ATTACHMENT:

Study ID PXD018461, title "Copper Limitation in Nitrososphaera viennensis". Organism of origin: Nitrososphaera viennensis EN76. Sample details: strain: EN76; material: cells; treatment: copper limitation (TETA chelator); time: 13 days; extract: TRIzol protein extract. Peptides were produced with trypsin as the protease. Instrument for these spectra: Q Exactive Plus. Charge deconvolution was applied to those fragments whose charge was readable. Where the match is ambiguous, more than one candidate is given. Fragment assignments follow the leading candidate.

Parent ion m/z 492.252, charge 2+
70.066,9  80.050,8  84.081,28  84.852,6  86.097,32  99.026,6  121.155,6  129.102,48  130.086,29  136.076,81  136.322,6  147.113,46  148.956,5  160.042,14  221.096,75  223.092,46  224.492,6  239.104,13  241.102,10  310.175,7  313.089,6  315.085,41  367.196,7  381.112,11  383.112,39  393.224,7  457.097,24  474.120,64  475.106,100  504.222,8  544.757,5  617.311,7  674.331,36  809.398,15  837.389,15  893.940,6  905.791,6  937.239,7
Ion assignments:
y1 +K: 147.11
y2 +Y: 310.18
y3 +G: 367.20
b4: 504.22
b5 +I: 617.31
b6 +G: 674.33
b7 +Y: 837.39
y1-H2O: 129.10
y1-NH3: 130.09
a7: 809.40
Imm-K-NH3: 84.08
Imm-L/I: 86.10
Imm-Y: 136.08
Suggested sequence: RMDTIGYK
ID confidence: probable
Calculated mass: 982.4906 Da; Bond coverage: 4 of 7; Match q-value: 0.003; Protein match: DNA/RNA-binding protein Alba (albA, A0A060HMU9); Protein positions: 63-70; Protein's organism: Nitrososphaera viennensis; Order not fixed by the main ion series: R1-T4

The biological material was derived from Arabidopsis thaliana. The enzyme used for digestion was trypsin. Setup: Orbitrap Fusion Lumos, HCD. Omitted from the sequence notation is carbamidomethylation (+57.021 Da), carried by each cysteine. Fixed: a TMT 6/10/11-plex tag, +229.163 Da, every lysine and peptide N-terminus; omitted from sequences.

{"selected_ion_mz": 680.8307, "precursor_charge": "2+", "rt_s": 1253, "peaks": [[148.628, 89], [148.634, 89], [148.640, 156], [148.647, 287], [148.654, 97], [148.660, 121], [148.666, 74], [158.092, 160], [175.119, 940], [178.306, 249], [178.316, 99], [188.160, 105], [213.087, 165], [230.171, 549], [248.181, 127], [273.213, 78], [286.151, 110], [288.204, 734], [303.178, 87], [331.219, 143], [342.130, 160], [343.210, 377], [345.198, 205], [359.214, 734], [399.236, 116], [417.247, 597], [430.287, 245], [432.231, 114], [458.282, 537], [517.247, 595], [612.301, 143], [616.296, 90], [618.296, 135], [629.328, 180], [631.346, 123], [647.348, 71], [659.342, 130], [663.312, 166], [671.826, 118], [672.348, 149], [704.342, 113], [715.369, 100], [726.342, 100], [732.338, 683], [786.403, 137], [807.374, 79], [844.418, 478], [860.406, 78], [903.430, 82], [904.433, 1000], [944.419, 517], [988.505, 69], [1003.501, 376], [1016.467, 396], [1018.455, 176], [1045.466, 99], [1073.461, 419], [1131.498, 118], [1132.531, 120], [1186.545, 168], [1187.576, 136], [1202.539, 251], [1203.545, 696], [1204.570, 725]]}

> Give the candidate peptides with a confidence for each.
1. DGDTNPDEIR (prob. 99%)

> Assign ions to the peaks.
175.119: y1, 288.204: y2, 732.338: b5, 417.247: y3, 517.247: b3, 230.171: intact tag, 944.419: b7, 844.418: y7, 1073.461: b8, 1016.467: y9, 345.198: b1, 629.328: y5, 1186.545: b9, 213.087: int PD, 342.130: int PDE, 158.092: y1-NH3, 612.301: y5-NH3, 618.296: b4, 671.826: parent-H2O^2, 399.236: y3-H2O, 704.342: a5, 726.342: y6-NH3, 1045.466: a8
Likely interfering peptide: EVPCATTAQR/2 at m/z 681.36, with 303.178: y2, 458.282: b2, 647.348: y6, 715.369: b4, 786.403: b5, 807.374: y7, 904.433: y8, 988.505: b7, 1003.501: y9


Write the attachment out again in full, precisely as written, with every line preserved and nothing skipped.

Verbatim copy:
Study ID PXD018461, title "Copper Limitation in Nitrososphaera viennensis". Organism of origin: Nitrososphaera viennensis EN76. Sample details: strain: EN76; material: cells; treatment: copper limitation (TETA chelator); time: 13 days; extract: TRIzol protein extract. Peptides were produced with trypsin as the protease. Instrument for these spectra: Q Exactive Plus. Charge deconvolution was applied to those fragments whose charge was readable. Where the match is ambiguous, more than one candidate is given. Fragment assignments follow the leading candidate.

Parent ion m/z 492.252, charge 2+
70.066,9  80.050,8  84.081,28  84.852,6  86.097,32  99.026,6  121.155,6  129.102,48  130.086,29  136.076,81  136.322,6  147.113,46  148.956,5  160.042,14  221.096,75  223.092,46  224.492,6  239.104,13  241.102,10  310.175,7  313.089,6  315.085,41  367.196,7  381.112,11  383.112,39  393.224,7  457.097,24  474.120,64  475.106,100  504.222,8  544.757,5  617.311,7  674.331,36  809.398,15  837.389,15  893.940,6  905.791,6  937.239,7
Ion assignments:
y1 +K: 147.11
y2 +Y: 310.18
y3 +G: 367.20
b4: 504.22
b5 +I: 617.31
b6 +G: 674.33
b7 +Y: 837.39
y1-H2O: 129.10
y1-NH3: 130.09
a7: 809.40
Imm-K-NH3: 84.08
Imm-L/I: 86.10
Imm-Y: 136.08
Suggested sequence: RMDTIGYK
ID confidence: probable
Calculated mass: 982.4906 Da; Bond coverage: 4 of 7; Match q-value: 0.003; Protein match: DNA/RNA-binding protein Alba (albA, A0A060HMU9); Protein positions: 63-70; Protein's organism: Nitrososphaera viennensis; Order not fixed by the main ion series: R1-T4

The biological material was derived from Arabidopsis thaliana. The enzyme used for digestion was trypsin. Setup: Orbitrap Fusion Lumos, HCD. Omitted from the sequence notation is carbamidomethylation (+57.021 Da), carried by each cysteine. Fixed: a TMT 6/10/11-plex tag, +229.163 Da, every lysine and peptide N-terminus; omitted from sequences.

{"selected_ion_mz": 680.8307, "precursor_charge": "2+", "rt_s": 1253, "peaks": [[148.628, 89], [148.634, 89], [148.640, 156], [148.647, 287], [148.654, 97], [148.660, 121], [148.666, 74], [158.092, 160], [175.119, 940], [178.306, 249], [178.316, 99], [188.160, 105], [213.087, 165], [230.171, 549], [248.181, 127], [273.213, 78], [286.151, 110], [288.204, 734], [303.178, 87], [331.219, 143], [342.130, 160], [343.210, 377], [345.198, 205], [359.214, 734], [399.236, 116], [417.247, 597], [430.287, 245], [432.231, 114], [458.282, 537], [517.247, 595], [612.301, 143], [616.296, 90], [618.296, 135], [629.328, 180], [631.346, 123], [647.348, 71], [659.342, 130], [663.312, 166], [671.826, 118], [672.348, 149], [704.342, 113], [715.369, 100], [726.342, 100], [732.338, 683], [786.403, 137], [807.374, 79], [844.418, 478], [860.406, 78], [903.430, 82], [904.433, 1000], [944.419, 517], [988.505, 69], [1003.501, 376], [1016.467, 396], [1018.455, 176], [1045.466, 99], [1073.461, 419], [1131.498, 118], [1132.531, 120], [1186.545, 168], [1187.576, 136], [1202.539, 251], [1203.545, 696], [1204.570, 725]]}

> Give the candidate peptides with a confidence for each.
1. DGDTNPDEIR (prob. 99%)

> Assign ions to the peaks.
175.119: y1, 288.204: y2, 732.338: b5, 417.247: y3, 517.247: b3, 230.171: intact tag, 944.419: b7, 844.418: y7, 1073.461: b8, 1016.467: y9, 345.198: b1, 629.328: y5, 1186.545: b9, 213.087: int PD, 342.130: int PDE, 158.092: y1-NH3, 612.301: y5-NH3, 618.296: b4, 671.826: parent-H2O^2, 399.236: y3-H2O, 704.342: a5, 726.342: y6-NH3, 1045.466: a8
Likely interfering peptide: EVPCATTAQR/2 at m/z 681.36, with 303.178: y2, 458.282: b2, 647.348: y6, 715.369: b4, 786.403: b5, 807.374: y7, 904.433: y8, 988.505: b7, 1003.501: y9